Real Jobs Vs. Movie Jobs Plus Our iPhone Event Expectations On The CultCast



This week on The CultCast: Jobs! We’ve seen it, and now the question is — is it any good? We’ll discuss the much-hyped movie (100 percent spoiler-free), Ashton Kutcher’s performance and love for the man, plus examine if the real Jobs fits the fictional portrayal.

Then, an all new Yay & Nay: September 10th edition. We’ll yes and no our way through the rumors and what we expect at the all-but-confirmed Apple iPhone event.

Have a few laughs whilst getting caught up on this week’s best Apple stories. Stream or download new and past episodes of The CultCast now on your Mac or iDevice by subscribing on iTunes, or hit play below and let the audio adventure begin. Show notes up next!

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Ashton Kutcher Hits Back At Steve Wozniak’s Bashing OfJobs [Video]



Steve Wozniak has made his feelings about Ashton Kutcher’s Jobs movie pretty clear, but how does he really feel about the film? Kutcher believes Woz’s views could be swayed by the fact he’s being paid by another studio to support a different Steve Jobs movie, and because Jobs doesn’t place enough focus on Woz’s contribution to Apple.

HowJobs Director Brought ‘Brutally Honest Character’ To Silver Screen


Joshua Michael Stern, who directedJobs, calls the late Apple leader a purist. Bingo!

It’s not easy making a posthumous movie about the world’s most well-known and beloved control freak. Just ask Joshua Michael Stern, director of new Steve Jobs biopicJobs. The film delves into the early days of Apple Computer as Stern paints a picture of a man he calls a “brutally honest character.”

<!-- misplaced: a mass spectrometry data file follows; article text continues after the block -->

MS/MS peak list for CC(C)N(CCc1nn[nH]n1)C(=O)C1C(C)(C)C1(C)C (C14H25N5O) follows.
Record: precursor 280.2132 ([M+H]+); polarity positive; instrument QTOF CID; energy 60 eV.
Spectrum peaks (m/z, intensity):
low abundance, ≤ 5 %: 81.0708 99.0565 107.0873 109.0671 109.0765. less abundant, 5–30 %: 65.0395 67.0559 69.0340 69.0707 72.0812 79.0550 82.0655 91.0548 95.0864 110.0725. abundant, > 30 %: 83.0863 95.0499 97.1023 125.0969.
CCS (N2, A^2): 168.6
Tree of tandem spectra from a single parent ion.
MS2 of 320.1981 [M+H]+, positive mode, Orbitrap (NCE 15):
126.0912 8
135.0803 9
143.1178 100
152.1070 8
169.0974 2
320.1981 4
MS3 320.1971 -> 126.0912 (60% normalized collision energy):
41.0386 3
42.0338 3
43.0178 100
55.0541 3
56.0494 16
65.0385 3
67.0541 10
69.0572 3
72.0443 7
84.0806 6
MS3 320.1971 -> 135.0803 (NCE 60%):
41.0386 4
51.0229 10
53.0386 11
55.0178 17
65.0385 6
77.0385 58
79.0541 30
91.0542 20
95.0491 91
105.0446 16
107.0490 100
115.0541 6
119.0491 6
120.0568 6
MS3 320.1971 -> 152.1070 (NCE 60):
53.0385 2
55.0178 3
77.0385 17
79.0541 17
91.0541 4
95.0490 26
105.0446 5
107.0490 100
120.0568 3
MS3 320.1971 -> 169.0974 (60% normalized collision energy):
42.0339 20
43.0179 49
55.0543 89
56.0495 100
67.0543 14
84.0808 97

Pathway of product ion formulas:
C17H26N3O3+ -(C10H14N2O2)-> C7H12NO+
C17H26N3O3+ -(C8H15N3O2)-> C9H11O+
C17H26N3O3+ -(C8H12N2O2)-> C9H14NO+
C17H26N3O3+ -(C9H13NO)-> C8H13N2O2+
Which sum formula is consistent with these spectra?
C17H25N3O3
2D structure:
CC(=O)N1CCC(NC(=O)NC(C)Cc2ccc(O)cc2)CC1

Don’t go into the PG-13Jobs expecting any bombshells about Apple’s late, great maximum leader — you won’t find any. Instead, what you’ll get is a straightforward cinematic take on Jobs’ early partnership with Apple co-founder Steve Wozniak (played mostly for comic relief by Josh Gad), a healthy dose of Hollywood-style boardroom intrigue and a few glimpses into Jobs’ personal life. Many of the scenes, whether factually accurate or not, have been woven into the tapestry of tech history. And Jobs, who died of pancreatic cancer in 2011, obviously isn’t around to fact-check the past or exert his famous control over the final product.

“Part of the shackles for me as a director was, we really had to do everything that was sort of public domain, you know, we couldn’t stray too far off of what we basically knew about Steve,” Stern told Cult of Mac during a recent interview at the Ritz-Carlton hotel in San Francisco. “But the interesting thing about Steve, being such an enigma, there really isn’t that much more to know at all. I mean, everyone knows what they know.”

Jobs: A Spoiler-Free Review Of The Movie All Apple Fans Must See


You're going to see; here's what to expect.
You're going to see it. Here's what to expect.

Look, I’ll be straight with you, I’m not a movie critic. Nope, just an average moviegoer. But I am an Apple fan, and probably, like you, one who greatly admired Steven P. Jobs.

So ever since last Tuesday, when I got to sit through an early screening of Ashton Kutcher’s much-hyped new movie, Jobs, people have been asking me what I think of it. Is this a film that lives up to the buzz? Did Kutcher deliver? Or more often, “Just how bad was it?”


Here’s Why It’s Not Too Soon For A Good Steve Jobs Biopic [Infographic]

Ashton Kutcher (left) plays the late great Apple leader in new biopic Jobs.
Ashton Kutcher (left) plays the late great Apple leader in new biopicJobs.

You might think it’s too soon for a movie about Steve Jobs. After all, the Apple co-founder walked off the world stage just 676 days before Friday’s premiere of Jobs, the movie about him that stars Ashton Kutcher.

I had that same uneasy feeling sitting through the interminable 122-minute Jobs, a PG-13 movie that frequently stalls like a spinning beach ball.